I describe and defend the view in a philosophy of mind that I call 'Normative Essentialism', according to which propositional attitudes have normative essences. Those normative essences are 'horizontal' rational requirements, by which I mean the requirement to have certain propositional attitudes given other propositional attitudes. Different propositional attitudes impose different horizontal rational requirements. I distinguish a stronger and a weaker version of this doctrine and argue for the weaker version. I explore the consequences for knowledge of mind, and I (...) then consider objections to the view from mental causation, from empirical psychology, and from animals and small children. (shrink)
I argue against motivational internalism. First I recharacterise the issue over moral motivation. Second I describe the indifference argument against motivation internalism. Third I consider appeals to irrationality that are often made in the face of this argument, and I show that they are ineffective. Lastly, I draw the motivational externalist conclusion and reflect on the nature of the issue.
I consider the metaphysical consequences of the view that propositional attitudes have essential normative properties. I argue that realism should take a weak rather than a strong form. I argue that expressivism cannot get off the ground. And I argue that eliminativism is self-refuting.
Must mental properties figure in psychological causal laws if they are causally efficacious? And do those psychological causal laws give the essence of mental properties? Contrary to the prevailing consensus, I argue that, on the usual conception of laws that is in play in these debates, there are in fact lawless causally efficacious properties both in and out of the philosophy of mind. I argue that this makes a great difference to the philosophical relevance of empirical psychology. I begin by (...) making the case that revolutions and hurricanes are lawless phenomena, before arguing for a similar thesis about creativity, love, courage, dreams, daydreams, and musings. Furthermore, the empirical research on thesc phenomena suggests that the philosophical issues may be independent of what empirical psychology can tell us. (shrink)
I argue that an evaluational conception of love collides with the way we value love. That way allows that love has causes, but not reasons, and it recognizes and celebrates a love that refuses to justify itself. Love has unjustified selectivity, due to its arbitrary causes. That imposes a non-tradability norm. A love for reasons, rational love or evaluational love would be propositional, and it therefore allows that the people we love are tradable commodities. A moralized conception of love is (...) no less committed to treating those we love as tradable commodities; it is just that they are tradable moral commodities. An evaluative criterion of adequacy, I suggest, encourages the opposite view ? a non-rational and non-evaluational concept of love. Such a love can set up partial obligations, which may even demand that one sacrifice one's life. Only a love that has causes but not reasons can have the kind of value that we think love has, and thus it would only be rational to pursue and foster such a love. (shrink)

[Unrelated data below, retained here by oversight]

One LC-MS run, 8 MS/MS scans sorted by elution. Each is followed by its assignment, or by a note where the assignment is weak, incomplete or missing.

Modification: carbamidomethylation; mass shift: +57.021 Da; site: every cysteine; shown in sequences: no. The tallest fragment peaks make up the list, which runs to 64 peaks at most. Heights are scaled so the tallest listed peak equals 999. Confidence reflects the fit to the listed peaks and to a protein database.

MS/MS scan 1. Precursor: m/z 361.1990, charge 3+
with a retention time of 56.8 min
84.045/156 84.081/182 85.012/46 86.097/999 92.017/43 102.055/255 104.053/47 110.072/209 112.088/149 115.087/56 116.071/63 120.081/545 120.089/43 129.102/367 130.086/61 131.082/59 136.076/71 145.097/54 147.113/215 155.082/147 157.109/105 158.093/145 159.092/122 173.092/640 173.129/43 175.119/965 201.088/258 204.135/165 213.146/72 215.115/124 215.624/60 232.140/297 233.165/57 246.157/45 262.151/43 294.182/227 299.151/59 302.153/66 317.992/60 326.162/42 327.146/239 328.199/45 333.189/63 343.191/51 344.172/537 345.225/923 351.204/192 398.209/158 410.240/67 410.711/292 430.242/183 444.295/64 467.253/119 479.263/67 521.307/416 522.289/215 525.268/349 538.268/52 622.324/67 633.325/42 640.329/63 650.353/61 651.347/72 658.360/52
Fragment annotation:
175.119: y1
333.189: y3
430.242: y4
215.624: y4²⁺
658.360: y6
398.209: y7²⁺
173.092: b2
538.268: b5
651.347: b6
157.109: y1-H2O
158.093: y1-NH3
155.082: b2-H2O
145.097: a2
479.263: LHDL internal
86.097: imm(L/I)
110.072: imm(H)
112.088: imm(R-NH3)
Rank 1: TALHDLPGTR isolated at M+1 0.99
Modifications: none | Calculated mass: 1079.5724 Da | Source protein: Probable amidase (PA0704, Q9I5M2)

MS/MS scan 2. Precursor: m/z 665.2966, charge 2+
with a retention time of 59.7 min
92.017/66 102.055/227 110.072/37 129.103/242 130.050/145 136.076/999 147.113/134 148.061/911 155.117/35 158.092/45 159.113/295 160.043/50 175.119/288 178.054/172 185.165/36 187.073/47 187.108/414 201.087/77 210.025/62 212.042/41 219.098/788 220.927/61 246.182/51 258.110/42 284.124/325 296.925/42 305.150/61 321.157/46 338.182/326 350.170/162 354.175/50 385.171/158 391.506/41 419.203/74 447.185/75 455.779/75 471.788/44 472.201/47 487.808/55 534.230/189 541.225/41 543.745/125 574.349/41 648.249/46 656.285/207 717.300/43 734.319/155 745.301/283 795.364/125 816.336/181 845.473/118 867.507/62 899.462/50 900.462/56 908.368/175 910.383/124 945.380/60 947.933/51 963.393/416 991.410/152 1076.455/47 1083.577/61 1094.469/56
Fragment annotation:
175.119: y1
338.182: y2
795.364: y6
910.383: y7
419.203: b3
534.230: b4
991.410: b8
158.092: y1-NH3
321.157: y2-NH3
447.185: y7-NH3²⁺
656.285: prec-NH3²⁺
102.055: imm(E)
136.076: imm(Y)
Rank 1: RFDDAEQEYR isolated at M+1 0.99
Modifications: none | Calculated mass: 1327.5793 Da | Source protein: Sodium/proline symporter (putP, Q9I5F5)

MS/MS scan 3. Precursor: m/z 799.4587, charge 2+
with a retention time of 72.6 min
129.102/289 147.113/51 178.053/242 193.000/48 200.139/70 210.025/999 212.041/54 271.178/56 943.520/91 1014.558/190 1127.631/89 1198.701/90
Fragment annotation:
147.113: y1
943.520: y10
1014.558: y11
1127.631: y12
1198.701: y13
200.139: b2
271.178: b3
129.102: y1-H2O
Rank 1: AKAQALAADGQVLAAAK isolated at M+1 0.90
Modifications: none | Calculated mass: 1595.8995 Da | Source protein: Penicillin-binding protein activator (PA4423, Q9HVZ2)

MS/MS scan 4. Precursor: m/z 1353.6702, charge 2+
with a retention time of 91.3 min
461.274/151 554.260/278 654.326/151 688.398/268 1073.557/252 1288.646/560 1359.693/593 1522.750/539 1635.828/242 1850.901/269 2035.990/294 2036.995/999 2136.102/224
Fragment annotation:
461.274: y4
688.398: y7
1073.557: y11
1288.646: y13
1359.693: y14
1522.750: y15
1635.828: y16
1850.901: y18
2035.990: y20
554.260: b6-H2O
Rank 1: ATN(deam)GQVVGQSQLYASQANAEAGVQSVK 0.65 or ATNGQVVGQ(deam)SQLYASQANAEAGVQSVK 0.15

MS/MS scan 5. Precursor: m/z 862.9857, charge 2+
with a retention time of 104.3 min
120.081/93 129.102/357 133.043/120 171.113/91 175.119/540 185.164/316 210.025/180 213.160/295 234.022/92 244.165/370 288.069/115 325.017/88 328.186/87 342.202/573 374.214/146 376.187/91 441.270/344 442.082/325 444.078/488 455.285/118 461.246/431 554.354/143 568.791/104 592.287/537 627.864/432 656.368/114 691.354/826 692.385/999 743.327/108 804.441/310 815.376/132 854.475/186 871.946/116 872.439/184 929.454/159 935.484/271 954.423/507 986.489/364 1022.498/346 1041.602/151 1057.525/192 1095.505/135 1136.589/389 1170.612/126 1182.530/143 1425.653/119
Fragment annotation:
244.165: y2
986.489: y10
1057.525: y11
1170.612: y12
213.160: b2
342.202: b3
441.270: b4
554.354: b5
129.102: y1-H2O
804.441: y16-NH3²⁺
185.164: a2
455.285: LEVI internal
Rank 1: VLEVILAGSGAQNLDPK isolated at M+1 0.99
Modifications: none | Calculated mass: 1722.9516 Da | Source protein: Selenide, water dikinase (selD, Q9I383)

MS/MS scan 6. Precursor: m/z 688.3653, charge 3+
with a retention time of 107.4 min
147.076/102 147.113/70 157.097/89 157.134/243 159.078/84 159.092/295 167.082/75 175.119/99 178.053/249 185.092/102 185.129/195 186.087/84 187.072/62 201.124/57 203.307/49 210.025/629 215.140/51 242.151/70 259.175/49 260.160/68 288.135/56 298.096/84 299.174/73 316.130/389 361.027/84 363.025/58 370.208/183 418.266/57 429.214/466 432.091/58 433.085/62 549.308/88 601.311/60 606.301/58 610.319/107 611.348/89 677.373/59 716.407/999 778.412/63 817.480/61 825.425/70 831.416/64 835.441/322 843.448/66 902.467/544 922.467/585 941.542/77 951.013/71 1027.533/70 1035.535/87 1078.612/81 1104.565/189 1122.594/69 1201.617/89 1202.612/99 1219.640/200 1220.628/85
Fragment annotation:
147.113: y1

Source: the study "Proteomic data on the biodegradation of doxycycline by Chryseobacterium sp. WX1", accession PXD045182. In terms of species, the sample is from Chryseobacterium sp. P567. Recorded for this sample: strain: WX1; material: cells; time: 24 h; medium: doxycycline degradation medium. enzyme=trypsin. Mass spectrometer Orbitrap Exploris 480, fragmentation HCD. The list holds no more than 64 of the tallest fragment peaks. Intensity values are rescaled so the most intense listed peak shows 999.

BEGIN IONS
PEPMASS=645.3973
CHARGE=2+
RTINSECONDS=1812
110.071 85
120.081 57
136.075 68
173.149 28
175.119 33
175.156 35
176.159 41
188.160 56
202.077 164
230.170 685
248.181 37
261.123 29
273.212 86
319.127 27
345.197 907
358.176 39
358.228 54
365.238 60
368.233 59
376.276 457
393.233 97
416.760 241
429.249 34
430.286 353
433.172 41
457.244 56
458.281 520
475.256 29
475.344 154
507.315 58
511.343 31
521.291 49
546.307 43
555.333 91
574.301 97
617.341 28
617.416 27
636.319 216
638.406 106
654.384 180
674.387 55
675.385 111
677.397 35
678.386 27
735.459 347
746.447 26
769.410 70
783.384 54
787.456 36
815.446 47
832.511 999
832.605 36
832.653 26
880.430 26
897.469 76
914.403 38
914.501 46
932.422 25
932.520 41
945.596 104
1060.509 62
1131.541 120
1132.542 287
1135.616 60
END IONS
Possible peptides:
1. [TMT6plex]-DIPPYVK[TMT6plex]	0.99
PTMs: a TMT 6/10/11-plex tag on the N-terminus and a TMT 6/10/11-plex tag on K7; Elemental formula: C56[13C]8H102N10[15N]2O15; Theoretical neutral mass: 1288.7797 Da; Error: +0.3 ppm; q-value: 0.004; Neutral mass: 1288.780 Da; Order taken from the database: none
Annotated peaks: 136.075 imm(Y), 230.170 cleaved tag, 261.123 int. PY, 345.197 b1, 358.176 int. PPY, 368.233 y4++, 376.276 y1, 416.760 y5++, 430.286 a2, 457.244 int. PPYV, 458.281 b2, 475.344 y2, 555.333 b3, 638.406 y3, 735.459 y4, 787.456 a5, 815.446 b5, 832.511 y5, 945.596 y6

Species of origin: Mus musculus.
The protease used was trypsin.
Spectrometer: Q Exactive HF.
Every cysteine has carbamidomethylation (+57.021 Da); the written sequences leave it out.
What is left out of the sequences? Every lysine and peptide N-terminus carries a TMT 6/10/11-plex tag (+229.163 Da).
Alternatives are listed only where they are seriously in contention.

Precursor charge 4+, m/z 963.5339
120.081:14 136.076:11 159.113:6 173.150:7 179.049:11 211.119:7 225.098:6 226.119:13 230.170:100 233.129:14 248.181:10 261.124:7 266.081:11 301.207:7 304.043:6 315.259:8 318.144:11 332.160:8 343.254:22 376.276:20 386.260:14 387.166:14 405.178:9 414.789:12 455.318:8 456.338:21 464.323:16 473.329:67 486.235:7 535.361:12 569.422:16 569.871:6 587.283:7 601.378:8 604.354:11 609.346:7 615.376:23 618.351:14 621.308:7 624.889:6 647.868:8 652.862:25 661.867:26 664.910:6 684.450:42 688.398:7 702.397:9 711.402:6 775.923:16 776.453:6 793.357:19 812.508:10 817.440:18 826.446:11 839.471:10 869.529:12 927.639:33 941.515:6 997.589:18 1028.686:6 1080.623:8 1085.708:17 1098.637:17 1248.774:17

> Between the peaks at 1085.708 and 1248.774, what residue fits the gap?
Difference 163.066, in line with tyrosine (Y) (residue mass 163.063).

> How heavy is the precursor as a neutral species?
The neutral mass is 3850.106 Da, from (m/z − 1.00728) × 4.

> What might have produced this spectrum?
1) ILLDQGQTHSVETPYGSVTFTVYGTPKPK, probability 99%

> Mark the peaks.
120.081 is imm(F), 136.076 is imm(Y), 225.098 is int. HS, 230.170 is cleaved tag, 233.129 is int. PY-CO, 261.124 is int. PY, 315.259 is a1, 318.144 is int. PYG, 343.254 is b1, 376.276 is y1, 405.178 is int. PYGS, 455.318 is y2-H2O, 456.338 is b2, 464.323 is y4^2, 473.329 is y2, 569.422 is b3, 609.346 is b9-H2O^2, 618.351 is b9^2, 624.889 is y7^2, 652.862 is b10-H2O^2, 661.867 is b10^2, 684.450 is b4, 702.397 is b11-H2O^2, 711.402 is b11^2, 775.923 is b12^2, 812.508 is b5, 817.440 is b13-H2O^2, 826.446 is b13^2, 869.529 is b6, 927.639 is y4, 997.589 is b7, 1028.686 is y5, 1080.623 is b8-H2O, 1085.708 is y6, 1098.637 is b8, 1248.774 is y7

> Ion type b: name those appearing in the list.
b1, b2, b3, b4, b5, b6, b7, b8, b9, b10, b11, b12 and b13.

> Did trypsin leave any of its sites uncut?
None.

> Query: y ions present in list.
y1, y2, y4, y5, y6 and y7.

“Motivational externalism” is the externalism until they see more of what view that moral judgements have no motisuch a theory would be like. The mere posvational efficacy in themselves, and that sibility of such a theory is not sufficiently when they motivate us, the source of motireassuring, even given strong arguments vation lies outside the moral judgement in against the opposite position. For there may a separate desire. Motivational externalism also be objections to externalism. contrasts with “motivational internalism,” Moral philosophers (...) have not spent much which is either the view that our moral effort spelling out the details of an exterjudgements are partly constituted by motinalist model of moral motivation. Those vation, or else that they would be if we who have endorsed externalism include were rational. The major problem for mo- Philippa Foot, Michael Stocker, David tivational internalism—in either guise—is Brink, Al Mele, Sigrún Svavarsdóttir, and that it flies in the face of common obsermyself (Foot 1972, Stocker 1979, Brink vation and first-personal experience of the 1989, 1997, Mele 1996, Svavarsdóttir fact that we can, without irrationality, be 1999, Zangwill 1999). But even these phiindifferent to morality. Philippa Foot piolosophers concentrated mostly on arguing neered this argument (Foot 1972). The pheagainst internalism or defending moral renomenon of indifference encourages alism rather than articulating the externalist motivational externalism. alternative. As a consequence, it is not clear This paper will not revisit this difficulty how the externalism that can be gleaned for internalism, but will travel in the opfrom these writings can be defended posite dialectical direction. The aim is to against various objections to externalism. expound and defend externalism, not to This paper is concerned to fashion an atargue against internalism. This paper will tractive version of externalism, and show address, and try to soothe away, the reluchow it evades objections. tance of many philosophers to embrace In section 1, a particular version of motimotivational externalism.. (shrink)
What is the relation between moral and natural properties? And how do we conceive of this relation? By ‘moral’ properties I will mean properties such as being evil, just or virtuous or having duties or rights; and by ‘natural’ properties I will mean properties such as psychological, sociological and physical properties.1 Suppose we judge that Queen Isabella of Spain was evil in 1492, or at least that many of her actions in 1492 were evil. Then we do not think that (...) she had various natural properties in 1492 such as being a torturer, a bigot and desiring other’s pain and by an astounding coincidence she or her actions also had the moral property of evil. Rather, we think that she or her.. (shrink)
That knowledge does not depend on truth is a consequence of a basic principle concerning dependence applied to the case of knowledge: that A depends on C, and that B depends on C, do not mean that A depends on B. This is a standard causal scenario, where two things with a common cause are not themselves causally dependent. Similarly, knowledge that p depends in part on some combination of the belief that p, the fact that p and the proposition (...) that p, and perhaps other facts or even objects. Truth depends on a proper sub-class of the elements on which knowledge depends. It does not follow that knowledge depends on truth, and the idea that it does is implausible. (shrink)